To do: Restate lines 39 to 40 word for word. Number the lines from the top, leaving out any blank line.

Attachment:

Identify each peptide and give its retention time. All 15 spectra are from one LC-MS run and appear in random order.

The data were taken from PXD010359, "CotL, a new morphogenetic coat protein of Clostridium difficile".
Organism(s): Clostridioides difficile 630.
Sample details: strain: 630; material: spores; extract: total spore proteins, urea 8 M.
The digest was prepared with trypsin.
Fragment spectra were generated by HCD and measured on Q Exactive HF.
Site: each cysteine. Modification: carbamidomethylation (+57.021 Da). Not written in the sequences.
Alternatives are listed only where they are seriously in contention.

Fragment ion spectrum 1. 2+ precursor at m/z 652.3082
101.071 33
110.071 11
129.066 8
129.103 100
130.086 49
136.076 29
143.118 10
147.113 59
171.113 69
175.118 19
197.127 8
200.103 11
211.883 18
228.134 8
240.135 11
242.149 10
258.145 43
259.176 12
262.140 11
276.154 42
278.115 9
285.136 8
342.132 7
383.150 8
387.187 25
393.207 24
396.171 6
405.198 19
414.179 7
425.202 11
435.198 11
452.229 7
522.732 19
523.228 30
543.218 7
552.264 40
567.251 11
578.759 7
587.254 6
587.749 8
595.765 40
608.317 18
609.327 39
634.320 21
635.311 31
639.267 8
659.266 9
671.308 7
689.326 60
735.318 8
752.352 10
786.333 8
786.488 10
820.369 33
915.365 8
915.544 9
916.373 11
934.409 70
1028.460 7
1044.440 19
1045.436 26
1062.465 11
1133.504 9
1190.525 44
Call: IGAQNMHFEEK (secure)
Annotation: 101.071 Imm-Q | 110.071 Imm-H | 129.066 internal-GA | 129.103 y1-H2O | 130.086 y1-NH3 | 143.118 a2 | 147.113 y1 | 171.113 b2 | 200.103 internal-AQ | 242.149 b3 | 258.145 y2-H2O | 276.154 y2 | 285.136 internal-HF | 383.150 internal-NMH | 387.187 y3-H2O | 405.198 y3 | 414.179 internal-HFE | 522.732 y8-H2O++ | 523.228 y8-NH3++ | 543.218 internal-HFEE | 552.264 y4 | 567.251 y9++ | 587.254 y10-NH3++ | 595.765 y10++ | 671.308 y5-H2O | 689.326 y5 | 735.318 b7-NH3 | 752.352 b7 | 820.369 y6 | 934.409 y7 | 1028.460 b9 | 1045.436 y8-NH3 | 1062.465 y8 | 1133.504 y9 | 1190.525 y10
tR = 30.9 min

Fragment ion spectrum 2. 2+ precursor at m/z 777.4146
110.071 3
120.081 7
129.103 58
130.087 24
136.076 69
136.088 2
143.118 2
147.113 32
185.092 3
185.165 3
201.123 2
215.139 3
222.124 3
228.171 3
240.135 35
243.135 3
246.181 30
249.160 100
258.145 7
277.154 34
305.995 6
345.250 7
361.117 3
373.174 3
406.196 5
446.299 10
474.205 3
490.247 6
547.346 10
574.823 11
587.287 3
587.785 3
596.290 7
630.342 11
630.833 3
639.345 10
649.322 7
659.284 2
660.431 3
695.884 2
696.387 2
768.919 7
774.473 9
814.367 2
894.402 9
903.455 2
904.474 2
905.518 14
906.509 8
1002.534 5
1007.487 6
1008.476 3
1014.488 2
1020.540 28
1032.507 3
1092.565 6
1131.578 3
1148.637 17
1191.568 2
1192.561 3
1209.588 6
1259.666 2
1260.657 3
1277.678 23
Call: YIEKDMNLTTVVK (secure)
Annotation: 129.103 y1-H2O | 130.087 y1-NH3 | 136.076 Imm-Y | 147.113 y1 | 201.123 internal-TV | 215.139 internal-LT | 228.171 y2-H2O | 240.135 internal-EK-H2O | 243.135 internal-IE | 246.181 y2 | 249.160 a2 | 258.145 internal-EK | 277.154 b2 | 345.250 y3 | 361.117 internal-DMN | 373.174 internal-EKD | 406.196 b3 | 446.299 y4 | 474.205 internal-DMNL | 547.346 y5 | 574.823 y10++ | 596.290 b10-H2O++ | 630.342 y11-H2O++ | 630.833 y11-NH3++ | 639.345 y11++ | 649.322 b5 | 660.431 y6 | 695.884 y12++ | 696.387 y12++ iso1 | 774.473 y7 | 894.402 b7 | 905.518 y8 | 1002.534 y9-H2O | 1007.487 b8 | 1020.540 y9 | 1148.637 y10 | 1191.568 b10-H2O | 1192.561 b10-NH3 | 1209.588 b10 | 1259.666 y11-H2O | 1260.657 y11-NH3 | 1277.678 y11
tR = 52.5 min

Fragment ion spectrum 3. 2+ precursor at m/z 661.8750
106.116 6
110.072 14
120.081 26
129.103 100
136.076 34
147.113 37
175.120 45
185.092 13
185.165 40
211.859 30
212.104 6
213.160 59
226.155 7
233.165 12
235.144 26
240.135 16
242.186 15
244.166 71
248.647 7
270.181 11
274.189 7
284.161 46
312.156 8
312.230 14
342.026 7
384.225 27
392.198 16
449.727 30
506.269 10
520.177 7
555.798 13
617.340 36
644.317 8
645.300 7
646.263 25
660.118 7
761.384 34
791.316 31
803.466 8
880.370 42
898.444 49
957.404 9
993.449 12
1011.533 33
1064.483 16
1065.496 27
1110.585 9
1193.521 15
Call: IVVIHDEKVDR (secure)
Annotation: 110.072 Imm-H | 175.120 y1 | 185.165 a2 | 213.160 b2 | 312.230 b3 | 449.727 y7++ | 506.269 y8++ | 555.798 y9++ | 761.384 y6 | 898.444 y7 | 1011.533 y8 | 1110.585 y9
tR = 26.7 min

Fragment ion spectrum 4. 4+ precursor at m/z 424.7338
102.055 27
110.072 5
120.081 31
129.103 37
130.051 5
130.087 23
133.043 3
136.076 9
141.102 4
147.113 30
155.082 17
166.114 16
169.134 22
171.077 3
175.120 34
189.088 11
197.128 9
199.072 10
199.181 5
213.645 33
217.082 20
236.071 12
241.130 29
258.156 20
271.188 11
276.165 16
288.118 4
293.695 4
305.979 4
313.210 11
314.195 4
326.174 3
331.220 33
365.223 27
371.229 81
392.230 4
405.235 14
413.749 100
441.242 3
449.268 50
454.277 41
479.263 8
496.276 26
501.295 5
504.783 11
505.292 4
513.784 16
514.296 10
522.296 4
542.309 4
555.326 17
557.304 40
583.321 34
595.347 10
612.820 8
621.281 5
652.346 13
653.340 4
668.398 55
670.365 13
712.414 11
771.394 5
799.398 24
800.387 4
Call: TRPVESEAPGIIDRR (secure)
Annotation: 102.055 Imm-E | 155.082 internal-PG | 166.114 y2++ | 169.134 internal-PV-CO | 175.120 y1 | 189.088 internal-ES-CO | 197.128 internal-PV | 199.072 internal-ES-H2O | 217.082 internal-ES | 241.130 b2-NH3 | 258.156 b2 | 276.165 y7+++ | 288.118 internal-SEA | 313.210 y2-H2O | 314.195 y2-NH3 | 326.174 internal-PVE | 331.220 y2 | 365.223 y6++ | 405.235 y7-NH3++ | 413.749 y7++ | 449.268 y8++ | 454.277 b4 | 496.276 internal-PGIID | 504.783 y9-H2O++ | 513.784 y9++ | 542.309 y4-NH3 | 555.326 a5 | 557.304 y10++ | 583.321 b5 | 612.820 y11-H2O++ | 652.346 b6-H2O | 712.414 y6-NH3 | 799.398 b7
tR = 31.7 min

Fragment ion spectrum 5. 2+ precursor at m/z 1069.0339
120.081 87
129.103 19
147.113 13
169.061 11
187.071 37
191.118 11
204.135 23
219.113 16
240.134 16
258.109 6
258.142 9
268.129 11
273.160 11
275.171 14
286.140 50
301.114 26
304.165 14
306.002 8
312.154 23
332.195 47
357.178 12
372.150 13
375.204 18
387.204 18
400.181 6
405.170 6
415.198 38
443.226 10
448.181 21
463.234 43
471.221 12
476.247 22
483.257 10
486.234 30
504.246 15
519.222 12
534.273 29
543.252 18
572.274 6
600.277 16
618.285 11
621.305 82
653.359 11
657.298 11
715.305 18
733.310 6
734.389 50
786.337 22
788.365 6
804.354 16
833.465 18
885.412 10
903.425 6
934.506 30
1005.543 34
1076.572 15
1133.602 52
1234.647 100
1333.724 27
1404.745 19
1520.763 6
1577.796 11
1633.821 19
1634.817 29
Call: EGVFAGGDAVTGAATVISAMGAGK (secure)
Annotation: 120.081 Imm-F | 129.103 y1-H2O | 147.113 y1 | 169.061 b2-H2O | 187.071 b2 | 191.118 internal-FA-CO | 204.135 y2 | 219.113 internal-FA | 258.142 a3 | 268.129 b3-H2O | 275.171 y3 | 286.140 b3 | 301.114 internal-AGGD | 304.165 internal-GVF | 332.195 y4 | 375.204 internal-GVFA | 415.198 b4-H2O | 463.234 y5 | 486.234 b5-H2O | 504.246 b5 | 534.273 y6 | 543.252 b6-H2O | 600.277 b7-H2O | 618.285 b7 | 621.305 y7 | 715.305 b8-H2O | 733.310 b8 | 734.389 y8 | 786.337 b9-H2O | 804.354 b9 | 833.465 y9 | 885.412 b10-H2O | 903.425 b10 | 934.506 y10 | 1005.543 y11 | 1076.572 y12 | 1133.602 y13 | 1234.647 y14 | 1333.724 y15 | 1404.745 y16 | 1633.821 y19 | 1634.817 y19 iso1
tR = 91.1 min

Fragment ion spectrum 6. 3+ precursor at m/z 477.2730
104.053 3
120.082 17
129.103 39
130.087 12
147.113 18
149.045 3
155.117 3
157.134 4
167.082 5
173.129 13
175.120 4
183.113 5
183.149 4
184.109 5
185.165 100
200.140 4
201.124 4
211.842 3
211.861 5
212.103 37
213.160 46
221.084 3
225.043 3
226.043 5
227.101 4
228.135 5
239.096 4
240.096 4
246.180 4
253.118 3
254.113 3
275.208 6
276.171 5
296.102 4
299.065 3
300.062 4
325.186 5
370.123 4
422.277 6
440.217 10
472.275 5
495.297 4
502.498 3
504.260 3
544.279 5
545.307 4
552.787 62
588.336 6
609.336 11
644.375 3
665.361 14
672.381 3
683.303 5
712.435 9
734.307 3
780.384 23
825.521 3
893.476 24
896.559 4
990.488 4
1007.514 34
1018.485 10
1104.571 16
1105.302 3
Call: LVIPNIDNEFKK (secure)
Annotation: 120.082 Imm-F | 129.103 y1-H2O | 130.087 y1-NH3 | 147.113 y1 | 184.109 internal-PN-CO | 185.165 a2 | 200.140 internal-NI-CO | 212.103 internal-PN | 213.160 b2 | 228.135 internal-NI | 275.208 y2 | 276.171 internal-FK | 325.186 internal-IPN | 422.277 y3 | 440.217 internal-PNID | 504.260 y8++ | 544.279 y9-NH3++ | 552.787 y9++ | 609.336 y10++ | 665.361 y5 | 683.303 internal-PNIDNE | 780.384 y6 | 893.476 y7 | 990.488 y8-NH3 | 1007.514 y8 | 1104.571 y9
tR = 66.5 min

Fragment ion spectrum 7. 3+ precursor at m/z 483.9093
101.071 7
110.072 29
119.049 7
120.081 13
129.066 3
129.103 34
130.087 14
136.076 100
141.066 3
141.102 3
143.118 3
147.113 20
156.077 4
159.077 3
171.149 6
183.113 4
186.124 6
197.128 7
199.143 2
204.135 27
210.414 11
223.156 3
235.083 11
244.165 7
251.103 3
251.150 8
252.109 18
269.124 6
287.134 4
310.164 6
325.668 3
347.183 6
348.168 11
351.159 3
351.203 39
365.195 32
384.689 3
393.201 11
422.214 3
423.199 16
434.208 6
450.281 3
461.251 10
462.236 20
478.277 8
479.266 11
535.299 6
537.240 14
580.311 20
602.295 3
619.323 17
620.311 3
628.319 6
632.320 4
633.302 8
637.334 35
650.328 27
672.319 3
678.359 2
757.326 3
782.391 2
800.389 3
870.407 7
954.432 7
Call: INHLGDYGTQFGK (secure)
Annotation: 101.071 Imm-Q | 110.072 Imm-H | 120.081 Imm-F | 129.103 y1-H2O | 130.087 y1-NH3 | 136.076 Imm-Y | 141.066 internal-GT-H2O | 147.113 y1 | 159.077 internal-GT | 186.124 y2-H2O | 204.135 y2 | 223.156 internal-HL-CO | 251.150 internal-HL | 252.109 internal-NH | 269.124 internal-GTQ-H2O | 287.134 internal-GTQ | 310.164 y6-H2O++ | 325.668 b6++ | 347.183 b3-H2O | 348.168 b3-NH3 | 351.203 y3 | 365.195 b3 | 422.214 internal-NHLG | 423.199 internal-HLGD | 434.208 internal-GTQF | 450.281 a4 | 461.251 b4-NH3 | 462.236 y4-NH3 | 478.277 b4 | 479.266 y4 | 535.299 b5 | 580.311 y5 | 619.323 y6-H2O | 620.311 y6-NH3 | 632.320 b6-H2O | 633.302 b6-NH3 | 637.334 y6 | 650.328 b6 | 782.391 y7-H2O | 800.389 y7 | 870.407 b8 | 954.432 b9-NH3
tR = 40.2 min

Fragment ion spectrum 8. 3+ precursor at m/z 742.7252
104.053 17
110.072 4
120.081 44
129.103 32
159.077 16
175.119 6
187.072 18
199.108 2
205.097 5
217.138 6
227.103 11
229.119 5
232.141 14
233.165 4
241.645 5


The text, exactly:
425.202 11
435.198 11